A few were doubtful about the merits of an exclusive section for married students . As one of them expressed it , `` It has done me a world of good to listen to the naive questions and comments of these not-yet-married people . I can now better see just what processes provoked certain actions from me in the past . Had I been in an all-married section I would have missed this , and I believe that this single aspect has been of great personal value to me '' . This comment and others similar to it , would seem to indicate a possible justification for continuing the status quo . But the weight of feeling was heavily in the opposite direction . Thus , the writer decided to hold one experimental section of the functional preparation for marriage course in the spring semester of 1960 exclusively for persons already married -- that is , prerequisite : `` marriage '' . This did not mean that married students could not enroll in other `` mixed '' sections , and some of them , largely because of scheduling difficulties , did . But only those already married could enroll in this one section . In addition , two other differences in the two types of sections must be noted . ( 1 ) The regular sections do not allow freshmen ; ; this one did . This action was rationalized on the basis of a small survey which indicated that a high percentage of married freshmen women on our campus never become sophomores . Many of them appear to drop out , for one reason or another . By permitting freshman students we might extend the opportunity for such a course to some individuals who otherwise might never get to take it . This has subsequently been verified by the experience . ( 2 ) Auditors were encouraged . In the regular sections they have always been more or less discouraged . The philosophy has been that if they could find the time to attend class why not encourage them to get the credit and perhaps provide an incentive to do the work more effectively . Besides , auditors do not count on faculty load with the same weight as regularly enrolled students . But in this one section we welcomed auditors . Why ? ? For no particular reason , other than that the writer felt it might -- just might -- encourage both mates to be in attendance . Many of the men on our campus have a pretty set curriculum , especially in the various engineering fields , with few electives till the senior year . Incidentally , it needs to be noted that because auditors were permitted the section began increasing in numbers each week , until at last it swelled to such proportions that this `` free '' auditing policy had to be retracted . After that , we began to get `` visitors '' to class .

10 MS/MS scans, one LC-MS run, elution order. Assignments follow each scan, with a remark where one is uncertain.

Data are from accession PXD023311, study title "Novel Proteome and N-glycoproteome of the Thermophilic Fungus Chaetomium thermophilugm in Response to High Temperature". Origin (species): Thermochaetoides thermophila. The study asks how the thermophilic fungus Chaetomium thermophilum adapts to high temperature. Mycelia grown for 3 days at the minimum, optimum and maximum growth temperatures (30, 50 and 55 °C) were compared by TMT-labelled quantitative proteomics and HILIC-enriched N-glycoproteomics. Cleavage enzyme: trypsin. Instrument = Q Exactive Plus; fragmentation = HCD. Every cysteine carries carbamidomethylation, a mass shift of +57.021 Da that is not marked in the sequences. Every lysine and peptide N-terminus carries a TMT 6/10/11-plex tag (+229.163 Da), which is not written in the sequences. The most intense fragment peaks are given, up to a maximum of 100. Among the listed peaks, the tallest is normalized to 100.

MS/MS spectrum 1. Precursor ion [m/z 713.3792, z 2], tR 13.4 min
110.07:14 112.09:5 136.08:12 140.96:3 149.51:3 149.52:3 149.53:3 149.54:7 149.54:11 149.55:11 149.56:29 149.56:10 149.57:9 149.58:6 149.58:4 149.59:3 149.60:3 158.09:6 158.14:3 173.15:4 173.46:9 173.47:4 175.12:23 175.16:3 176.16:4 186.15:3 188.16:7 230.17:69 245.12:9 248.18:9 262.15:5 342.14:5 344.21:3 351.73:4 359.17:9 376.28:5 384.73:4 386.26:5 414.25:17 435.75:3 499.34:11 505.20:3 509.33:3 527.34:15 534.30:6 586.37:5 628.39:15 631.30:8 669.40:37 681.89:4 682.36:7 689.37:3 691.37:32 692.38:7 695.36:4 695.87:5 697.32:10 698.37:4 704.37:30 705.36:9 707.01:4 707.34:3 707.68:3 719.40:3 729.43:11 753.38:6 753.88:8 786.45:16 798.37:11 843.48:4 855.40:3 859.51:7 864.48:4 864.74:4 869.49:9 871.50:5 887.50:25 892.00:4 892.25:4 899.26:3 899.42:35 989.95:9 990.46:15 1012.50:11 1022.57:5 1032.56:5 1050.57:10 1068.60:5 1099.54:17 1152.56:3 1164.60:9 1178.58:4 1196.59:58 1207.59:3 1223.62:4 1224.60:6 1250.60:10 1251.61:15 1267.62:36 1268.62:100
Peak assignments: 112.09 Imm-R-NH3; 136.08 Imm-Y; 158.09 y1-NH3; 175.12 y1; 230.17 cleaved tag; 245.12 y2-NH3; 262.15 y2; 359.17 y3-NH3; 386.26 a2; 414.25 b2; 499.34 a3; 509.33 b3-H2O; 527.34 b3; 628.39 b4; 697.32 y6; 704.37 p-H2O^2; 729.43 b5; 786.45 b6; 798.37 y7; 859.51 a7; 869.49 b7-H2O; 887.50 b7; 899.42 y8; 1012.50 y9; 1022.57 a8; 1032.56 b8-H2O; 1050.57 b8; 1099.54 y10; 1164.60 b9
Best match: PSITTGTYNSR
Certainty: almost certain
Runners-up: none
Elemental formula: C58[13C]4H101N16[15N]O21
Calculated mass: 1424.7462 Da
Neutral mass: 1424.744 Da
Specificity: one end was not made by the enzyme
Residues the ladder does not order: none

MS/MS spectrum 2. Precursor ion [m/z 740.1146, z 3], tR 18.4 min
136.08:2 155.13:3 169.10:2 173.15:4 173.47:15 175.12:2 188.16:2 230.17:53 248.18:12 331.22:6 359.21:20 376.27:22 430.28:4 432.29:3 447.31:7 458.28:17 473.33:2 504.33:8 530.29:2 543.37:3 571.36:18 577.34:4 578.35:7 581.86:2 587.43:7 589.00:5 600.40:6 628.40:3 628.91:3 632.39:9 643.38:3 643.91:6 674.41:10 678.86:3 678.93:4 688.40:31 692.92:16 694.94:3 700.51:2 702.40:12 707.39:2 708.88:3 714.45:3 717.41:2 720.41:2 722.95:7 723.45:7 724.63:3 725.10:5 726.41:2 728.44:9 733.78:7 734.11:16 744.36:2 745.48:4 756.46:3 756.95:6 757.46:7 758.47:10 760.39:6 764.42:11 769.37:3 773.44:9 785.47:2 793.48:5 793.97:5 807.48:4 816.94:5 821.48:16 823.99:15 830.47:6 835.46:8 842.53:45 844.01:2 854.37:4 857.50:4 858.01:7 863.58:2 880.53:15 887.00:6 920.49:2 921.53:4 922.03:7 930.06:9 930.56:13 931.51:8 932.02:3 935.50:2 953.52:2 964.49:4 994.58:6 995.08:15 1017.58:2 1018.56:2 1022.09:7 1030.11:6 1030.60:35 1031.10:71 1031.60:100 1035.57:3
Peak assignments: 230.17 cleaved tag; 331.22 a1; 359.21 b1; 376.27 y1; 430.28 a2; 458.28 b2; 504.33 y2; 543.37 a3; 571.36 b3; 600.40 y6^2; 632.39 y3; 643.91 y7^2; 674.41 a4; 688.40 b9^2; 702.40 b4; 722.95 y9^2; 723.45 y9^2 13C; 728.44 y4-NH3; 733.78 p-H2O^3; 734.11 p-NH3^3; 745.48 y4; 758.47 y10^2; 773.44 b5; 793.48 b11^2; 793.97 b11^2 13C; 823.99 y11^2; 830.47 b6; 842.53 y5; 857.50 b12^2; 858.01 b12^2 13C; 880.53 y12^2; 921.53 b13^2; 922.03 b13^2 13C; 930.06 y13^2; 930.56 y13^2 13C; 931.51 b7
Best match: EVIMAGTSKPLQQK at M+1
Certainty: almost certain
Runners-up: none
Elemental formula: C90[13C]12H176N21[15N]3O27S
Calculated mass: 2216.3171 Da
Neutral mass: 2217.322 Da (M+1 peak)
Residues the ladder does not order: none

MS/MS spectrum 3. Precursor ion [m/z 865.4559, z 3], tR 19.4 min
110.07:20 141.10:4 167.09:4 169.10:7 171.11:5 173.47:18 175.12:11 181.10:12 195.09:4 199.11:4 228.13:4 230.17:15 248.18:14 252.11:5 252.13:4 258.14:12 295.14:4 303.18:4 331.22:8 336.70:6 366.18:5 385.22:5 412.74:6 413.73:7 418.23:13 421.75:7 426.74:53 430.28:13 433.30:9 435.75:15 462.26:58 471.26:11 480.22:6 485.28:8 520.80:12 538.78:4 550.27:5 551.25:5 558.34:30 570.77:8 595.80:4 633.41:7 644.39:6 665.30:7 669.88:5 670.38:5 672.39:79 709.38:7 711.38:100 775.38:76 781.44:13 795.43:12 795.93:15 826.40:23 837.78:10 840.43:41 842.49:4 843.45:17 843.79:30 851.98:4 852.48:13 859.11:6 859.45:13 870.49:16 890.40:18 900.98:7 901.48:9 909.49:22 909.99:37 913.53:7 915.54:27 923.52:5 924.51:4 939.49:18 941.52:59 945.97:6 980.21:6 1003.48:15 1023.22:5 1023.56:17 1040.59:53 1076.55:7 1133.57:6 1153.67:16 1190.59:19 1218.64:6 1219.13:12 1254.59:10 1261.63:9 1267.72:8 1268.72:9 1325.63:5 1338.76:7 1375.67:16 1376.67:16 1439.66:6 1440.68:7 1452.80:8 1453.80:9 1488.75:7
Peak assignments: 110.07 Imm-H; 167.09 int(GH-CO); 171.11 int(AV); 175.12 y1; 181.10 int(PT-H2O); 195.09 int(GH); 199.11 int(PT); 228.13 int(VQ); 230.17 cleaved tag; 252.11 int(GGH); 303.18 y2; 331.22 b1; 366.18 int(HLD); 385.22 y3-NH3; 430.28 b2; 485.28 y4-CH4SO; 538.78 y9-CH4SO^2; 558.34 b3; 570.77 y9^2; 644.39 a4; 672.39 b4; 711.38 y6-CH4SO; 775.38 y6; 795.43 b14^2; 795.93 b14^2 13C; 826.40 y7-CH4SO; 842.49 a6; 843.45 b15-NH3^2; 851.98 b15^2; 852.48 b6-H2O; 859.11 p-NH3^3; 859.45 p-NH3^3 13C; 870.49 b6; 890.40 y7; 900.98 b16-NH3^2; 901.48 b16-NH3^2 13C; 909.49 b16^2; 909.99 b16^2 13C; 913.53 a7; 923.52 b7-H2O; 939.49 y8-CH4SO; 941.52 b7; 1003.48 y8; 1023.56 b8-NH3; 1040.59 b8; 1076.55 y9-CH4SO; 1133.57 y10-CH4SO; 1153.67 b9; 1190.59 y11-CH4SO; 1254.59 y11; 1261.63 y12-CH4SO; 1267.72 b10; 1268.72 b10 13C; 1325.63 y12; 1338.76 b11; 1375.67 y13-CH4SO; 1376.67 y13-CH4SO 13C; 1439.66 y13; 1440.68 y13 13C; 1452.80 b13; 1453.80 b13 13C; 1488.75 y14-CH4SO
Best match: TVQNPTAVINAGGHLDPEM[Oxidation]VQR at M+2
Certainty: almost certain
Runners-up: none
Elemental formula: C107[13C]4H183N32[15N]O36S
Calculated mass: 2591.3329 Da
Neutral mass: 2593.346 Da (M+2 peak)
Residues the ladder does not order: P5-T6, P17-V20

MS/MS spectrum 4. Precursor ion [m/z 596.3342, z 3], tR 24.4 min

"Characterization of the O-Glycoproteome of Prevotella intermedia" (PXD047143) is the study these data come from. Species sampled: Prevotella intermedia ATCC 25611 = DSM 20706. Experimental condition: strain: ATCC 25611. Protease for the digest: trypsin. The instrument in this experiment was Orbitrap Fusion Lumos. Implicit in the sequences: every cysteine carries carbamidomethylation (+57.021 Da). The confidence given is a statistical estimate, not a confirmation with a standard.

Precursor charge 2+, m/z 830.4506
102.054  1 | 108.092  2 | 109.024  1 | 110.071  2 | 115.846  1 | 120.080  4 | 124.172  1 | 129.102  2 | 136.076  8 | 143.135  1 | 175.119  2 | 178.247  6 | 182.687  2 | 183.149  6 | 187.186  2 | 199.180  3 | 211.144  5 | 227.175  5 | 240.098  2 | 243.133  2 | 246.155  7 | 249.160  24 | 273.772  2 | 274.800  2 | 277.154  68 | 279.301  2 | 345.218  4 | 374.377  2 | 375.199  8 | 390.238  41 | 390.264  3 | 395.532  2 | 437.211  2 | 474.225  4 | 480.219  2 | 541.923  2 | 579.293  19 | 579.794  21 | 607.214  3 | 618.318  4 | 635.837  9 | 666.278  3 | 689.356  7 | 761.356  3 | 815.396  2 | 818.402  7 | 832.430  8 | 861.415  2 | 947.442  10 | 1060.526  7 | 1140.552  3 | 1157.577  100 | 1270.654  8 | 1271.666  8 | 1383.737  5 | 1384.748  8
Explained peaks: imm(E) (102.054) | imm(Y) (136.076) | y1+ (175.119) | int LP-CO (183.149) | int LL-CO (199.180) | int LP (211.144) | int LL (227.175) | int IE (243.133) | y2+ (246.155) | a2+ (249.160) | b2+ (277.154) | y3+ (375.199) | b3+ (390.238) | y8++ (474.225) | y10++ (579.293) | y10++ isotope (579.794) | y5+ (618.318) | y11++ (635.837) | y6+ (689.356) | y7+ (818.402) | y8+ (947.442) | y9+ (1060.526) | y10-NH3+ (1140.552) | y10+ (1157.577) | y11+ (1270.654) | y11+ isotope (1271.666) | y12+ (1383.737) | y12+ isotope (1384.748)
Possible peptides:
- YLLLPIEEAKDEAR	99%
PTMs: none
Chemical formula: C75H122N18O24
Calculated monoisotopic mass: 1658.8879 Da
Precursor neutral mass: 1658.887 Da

This experimental class represented quite a variety of students . It ranged from a freshman woman , just married , through the various academic growth stages , including one senior-graduate student , to a young faculty member recently married to a senior man who also attended . It ranged from those with no children , through students in various stages of pregnancy , to one 44-year-old male with four children , three of whom were teenagers . It ranged from two women members who had experienced premarital pregnancy to one couple twelve years married and seemingly unable to conceive .